Wheat futures rose for a second day on speculation that demand will increase for U.S. and European grains as dry weather reduces supplies in Russia.
Farmers in Russia, the world’s third biggest wheat exporter last season, have harvested 27.9 million metric tons of the grain so far this year, 17 percent less than in 2011, as yields declined, the country’s Agriculture Ministry said today. The harvest is 52 percent complete. Egypt, the world’s biggest wheat buyer, has purchased Russian wheat in its last two import tenders, shunning U.S. and European supplies.
“It is highly likely that Russia will be out of the export market by Christmas, and probably before then,” Dave Norris, an independent grain broker in Harrogate, England, said by telephone today. “Europe and the U.S. have been missing out on export business, with Egypt buying Russian and Ukrainian wheat a day or two ago. That competition isn’t likely to be there once we get past Christmas.”
Wheat for December delivery rose 1.5 percent to $8.79 a bushel on the Chicago Board of Trade at 11:23 a.m. London time, heading for the biggest increase in a week. In Paris, November- delivery milling wheat added 1.6 percent to 260.25 euros ($319.38) a ton on NYSE Liffe.
In 2010, wheat prices surged 47 percent in Chicago and almost doubled in Paris after Russia’s worst drought in 50 years spurred the country to ban grain exports for 10 months.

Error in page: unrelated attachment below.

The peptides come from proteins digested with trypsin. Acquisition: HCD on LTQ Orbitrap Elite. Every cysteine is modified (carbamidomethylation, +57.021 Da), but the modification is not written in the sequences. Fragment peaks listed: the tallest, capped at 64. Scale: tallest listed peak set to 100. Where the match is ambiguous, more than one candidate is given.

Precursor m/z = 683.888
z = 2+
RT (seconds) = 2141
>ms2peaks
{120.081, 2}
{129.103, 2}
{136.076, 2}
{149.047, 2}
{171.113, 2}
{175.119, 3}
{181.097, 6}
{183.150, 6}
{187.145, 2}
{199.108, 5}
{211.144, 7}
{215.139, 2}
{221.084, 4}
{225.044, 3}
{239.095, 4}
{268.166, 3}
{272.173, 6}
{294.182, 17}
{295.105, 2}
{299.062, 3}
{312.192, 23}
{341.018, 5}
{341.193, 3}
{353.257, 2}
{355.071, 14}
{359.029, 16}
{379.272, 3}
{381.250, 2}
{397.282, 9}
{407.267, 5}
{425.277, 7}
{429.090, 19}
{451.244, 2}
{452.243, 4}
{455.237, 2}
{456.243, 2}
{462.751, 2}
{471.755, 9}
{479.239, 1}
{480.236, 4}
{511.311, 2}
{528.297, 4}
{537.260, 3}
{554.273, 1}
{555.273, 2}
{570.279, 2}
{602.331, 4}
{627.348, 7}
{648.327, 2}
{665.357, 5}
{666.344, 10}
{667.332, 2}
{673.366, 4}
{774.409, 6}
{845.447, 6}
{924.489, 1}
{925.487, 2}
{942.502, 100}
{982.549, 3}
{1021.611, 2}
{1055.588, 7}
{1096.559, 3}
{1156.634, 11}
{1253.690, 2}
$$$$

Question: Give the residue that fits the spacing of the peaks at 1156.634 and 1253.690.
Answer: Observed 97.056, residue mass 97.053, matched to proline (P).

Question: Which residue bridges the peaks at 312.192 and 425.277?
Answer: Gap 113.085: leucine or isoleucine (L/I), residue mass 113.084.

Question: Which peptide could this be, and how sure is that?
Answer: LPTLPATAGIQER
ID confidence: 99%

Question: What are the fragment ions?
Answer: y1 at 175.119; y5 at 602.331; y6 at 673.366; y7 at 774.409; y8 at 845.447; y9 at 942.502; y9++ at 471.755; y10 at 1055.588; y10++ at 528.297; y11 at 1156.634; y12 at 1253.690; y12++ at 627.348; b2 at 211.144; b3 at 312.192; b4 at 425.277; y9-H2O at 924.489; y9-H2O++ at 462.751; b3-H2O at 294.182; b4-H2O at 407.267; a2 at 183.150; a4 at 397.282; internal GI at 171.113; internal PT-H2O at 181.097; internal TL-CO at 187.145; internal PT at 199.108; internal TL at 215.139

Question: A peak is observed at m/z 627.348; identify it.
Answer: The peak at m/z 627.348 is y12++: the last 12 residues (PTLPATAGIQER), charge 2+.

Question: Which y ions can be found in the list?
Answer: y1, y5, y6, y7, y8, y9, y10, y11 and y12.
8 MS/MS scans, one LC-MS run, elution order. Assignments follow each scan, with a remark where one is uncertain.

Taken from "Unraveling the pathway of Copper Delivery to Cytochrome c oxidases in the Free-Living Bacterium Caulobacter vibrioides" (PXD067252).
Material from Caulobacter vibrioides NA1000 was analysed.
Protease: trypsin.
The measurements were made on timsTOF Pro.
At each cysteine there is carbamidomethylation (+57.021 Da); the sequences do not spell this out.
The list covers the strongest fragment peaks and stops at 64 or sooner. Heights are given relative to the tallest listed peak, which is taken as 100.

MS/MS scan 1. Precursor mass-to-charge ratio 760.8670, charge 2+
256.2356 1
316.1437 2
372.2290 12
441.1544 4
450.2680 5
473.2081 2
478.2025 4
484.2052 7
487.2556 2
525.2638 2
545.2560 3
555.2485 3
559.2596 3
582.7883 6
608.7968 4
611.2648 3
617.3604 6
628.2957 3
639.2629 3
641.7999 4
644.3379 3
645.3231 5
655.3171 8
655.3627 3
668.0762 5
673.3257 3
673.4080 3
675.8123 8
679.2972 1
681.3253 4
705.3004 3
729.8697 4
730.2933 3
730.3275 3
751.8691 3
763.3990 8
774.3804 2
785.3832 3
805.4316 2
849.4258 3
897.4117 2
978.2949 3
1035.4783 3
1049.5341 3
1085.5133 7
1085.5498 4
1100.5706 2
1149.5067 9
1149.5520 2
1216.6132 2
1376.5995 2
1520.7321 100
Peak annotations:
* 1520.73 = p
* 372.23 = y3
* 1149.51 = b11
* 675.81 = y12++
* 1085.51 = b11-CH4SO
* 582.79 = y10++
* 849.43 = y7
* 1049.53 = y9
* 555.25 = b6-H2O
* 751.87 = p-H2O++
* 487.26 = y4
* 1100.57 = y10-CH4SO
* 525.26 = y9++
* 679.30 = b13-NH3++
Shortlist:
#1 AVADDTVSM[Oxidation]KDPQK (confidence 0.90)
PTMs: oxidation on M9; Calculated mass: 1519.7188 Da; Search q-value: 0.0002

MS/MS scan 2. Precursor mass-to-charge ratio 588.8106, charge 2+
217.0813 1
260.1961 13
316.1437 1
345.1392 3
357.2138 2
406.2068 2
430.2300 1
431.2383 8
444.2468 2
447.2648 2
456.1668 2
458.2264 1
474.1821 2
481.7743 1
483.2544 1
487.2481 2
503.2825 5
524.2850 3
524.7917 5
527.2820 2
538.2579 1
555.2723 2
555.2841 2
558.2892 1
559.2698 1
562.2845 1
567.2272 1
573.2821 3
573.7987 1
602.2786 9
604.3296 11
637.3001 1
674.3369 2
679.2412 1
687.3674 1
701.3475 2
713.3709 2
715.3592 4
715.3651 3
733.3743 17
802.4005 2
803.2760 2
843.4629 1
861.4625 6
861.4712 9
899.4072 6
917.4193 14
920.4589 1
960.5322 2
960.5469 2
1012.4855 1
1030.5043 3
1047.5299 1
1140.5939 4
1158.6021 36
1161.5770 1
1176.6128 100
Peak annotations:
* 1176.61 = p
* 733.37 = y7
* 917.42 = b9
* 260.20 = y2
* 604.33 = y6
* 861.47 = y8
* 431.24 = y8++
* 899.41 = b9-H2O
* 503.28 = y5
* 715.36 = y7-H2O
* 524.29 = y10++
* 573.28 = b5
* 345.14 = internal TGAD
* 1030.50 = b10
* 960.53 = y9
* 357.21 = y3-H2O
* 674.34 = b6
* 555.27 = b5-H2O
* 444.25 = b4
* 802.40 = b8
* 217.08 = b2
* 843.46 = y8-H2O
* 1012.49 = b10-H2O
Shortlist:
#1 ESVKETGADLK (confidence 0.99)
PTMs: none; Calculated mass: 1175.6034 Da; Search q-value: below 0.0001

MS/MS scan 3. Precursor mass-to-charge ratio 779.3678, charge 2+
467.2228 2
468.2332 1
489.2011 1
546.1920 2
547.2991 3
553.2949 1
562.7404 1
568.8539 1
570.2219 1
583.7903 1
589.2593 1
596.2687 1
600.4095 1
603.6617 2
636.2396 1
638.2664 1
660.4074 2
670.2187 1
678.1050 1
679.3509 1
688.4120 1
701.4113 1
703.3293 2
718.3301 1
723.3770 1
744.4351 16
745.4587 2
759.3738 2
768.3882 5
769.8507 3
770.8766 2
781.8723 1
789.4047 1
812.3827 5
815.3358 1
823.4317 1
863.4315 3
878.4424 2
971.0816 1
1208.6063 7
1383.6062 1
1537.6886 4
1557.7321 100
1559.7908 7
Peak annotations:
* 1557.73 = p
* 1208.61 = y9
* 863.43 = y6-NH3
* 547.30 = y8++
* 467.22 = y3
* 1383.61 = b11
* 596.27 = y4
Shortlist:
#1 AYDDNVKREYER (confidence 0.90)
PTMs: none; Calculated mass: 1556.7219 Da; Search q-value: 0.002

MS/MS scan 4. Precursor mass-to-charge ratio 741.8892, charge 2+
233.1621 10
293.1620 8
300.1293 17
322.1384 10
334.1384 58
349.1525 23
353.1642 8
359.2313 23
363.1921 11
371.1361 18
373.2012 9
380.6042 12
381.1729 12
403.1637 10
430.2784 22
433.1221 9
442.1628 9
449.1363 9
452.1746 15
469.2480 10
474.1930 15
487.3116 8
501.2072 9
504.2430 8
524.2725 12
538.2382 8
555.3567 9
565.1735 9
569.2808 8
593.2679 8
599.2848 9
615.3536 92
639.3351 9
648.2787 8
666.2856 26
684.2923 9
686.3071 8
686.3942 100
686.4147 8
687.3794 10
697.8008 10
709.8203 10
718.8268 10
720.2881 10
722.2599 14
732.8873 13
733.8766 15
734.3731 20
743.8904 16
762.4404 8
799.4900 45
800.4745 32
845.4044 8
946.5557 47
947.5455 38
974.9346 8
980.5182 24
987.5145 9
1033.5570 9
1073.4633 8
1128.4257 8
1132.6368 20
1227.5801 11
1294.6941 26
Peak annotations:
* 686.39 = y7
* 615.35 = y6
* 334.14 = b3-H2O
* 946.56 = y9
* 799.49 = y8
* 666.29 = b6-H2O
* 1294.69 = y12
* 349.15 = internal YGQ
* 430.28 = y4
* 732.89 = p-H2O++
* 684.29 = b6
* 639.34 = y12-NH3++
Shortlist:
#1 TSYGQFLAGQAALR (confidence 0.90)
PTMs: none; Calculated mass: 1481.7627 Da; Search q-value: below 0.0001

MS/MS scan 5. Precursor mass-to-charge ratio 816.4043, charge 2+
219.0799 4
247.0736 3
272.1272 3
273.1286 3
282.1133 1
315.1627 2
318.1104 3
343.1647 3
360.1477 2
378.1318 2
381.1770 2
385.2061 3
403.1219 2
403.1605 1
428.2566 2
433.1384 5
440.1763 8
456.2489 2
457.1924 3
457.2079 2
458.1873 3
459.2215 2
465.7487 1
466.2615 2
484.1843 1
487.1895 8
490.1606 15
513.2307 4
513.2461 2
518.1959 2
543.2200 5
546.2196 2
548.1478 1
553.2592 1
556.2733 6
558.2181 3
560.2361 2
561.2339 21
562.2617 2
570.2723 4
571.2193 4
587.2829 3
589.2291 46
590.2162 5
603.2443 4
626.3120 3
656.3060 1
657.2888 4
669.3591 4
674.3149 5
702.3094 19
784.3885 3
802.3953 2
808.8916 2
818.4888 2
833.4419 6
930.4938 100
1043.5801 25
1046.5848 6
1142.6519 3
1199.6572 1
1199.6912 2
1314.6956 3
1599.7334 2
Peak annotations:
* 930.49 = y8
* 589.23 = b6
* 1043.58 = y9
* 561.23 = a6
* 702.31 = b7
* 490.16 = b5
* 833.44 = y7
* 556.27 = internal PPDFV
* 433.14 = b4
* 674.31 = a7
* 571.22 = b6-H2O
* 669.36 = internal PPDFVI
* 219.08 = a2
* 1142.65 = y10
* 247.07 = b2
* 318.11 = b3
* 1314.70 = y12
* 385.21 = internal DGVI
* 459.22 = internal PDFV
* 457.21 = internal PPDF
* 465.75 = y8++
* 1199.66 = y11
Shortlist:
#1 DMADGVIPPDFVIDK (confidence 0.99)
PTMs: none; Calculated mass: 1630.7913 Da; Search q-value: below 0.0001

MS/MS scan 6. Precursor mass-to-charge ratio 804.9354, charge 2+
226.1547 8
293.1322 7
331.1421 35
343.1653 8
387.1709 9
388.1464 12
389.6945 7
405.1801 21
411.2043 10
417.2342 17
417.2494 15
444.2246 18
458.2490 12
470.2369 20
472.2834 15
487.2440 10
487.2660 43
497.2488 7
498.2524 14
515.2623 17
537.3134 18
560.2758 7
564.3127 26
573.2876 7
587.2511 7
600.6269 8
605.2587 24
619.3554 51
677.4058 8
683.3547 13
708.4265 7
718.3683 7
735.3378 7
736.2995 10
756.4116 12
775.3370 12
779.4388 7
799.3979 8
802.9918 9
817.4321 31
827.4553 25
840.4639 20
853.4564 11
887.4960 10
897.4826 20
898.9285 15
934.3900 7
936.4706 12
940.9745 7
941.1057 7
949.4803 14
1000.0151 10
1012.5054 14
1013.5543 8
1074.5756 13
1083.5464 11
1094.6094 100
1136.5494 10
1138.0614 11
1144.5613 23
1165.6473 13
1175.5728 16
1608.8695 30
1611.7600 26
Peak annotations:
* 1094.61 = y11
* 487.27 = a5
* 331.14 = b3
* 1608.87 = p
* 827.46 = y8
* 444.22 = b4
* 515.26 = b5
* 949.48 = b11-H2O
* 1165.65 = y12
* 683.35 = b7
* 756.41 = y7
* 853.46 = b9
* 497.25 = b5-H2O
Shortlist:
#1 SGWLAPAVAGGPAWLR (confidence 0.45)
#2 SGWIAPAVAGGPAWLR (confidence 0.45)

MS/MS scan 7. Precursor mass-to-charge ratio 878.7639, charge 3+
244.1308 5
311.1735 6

Deputy Prime Minister Arkady Dvorkovich said Aug. 8 that there’s no reason for Russia to limit shipments this year, while export duties are “theoretically possible” beyond 2012. Deutsche Bank AG and INTL FCStone Inc. have warned that future restrictions may be possible, given the recent pace of Russian shipments.
Soybeans for November delivery fell 0.3 percent to $16.29 a bushel on the Chicago exchange. The price reached a record $16.915 on July 23 as U.S. drought damaged crops. Corn for December delivery was little changed at $8.0475 a bushel, down from a record $8.49 set on Aug. 10.
Showers and cooler temperatures this week will ease stress to pod-filling soybeans and may improve yield potential, Telvent DTN Inc. said in a report yesterday. It remains unclear how much damaged crops can recover after severe heat and dryness this summer, it said.
The USDA cut its corn production forecast on Aug. 10 to 10.779 billion bushels, a six-year low, while soybean output was reduced by 12 percent to 2.69 billion bushels.
“We’re still looking at the weather event,” Ker Chung Yang, an analyst at Phillip Futures Pte., said by phone from Singapore today. “I don’t think that’s sufficient to ease supply concerns.”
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